Finding cool projects for programming classes

This week both Alfred Thompson and Mike Zamansky made posts about programming projects they like to use in their programming classes.  I looked at Mike’s Pig Latin and immediately thought I need to use that one. Then I Googled “Python pig latin”.  Multiple tutorials and solutions are there ready to copy. Nuts. One of the big difficulties I have in my programming classes is finding fun projects that are not given on the internet in fine detail.  My students are smart enough to use Google and it takes them about two class periods to try to see if there is a solution on the internet. I actually show them stackoverflow. Heck, the pros use it. But it sure does screw up trying to get the kids to do a little original work.  I have a couple projects that are either not out there or are difficult to find. One is the simple program of having a small red square travel around the edge of the screen. Sort of a primitive animation. It is not complicated code but it does take some thinking to have the square travel the dimensions of the screen and not disappear off an edge.  It also takes some tinkering to make it look smooth as it travels. The project is not too original but it is not a 30 second Google for a code solution. At one time I thought my assignment of taking a file of Shakespeare’s insults and making sentences of them was pretty original. Nope, it is there.

Finding or thinking up projects not on the internet is not easy.  The textbook I use “How to Think Like a Computer Scientist: Learning Python 3 Documentation 3rd edition” by Wentworth, et. al. has a lot of good projects in it at the end of each chapter.  Cool. They are all searchable on Google. Not cool. Admittedly the kids really do not hit Google first. Usually they try to code it without help but they learn fast. They also find solutions using coding I did not teach them or they did not get from our textbook.  Good and bad. Good that they are going beyond the textbook solutions, bad that sometimes they have no idea how what they found works. Cut-and-paste coding. I usually have the kids explain their code if it is something I do not recognize and, believe it or not, 90% of the time they can, but sometimes I just have time to grade “it works” so I miss the cut-and-paste.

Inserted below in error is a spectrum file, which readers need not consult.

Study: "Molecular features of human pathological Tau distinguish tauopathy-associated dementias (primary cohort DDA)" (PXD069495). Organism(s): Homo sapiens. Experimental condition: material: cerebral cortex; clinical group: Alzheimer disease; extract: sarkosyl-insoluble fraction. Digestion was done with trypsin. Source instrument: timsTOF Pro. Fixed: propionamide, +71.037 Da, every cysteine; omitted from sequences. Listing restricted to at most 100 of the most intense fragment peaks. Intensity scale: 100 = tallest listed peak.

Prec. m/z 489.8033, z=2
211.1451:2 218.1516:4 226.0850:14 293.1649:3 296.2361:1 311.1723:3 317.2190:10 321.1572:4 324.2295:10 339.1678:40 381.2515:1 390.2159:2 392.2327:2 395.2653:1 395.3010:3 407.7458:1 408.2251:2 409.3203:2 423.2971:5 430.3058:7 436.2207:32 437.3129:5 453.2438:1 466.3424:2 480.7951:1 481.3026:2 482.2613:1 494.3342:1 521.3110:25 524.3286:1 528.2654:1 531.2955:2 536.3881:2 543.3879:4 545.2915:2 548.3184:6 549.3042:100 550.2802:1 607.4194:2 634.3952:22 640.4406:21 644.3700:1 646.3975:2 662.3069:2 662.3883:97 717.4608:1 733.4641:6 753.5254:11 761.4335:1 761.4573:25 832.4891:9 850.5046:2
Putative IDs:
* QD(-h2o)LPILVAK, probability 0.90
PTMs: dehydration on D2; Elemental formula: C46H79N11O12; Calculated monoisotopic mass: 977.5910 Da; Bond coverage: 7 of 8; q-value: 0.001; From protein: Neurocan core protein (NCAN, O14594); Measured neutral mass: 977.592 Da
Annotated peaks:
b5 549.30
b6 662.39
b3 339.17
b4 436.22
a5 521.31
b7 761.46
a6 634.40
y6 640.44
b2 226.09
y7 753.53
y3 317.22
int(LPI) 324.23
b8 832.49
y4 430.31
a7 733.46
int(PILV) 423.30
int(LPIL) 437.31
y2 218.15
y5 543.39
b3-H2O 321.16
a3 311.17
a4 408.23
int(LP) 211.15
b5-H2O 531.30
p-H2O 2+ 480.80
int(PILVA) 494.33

Good coding assignments are difficult to find or dream up.  Decent length, target the learning objective of what you are teaching, not so boring as to make kids think programming is a bore, not so difficult that the kids cannot find a decent solution, fun (pig latin, insults) and so on.  The internet is killing me.


2 Responses to “Finding cool projects for programming classes”

  1. Derek Miller Says:

    In my previous teaching position, I started incorporating more “creative” projects that don’t have a single solution to avoid this problem. Some examples are a MadLibs project, a Zork-like adventure game, and a random quotes project. While it makes the projects harder to grade because I can’t create unit tests, it does make it harder for kids to cheat since it is easy to see two kids who have the same MadLibs story.

  2. gflint Says:

    Ideas, that is why I do this blog. I will have to find out what MadLibs is.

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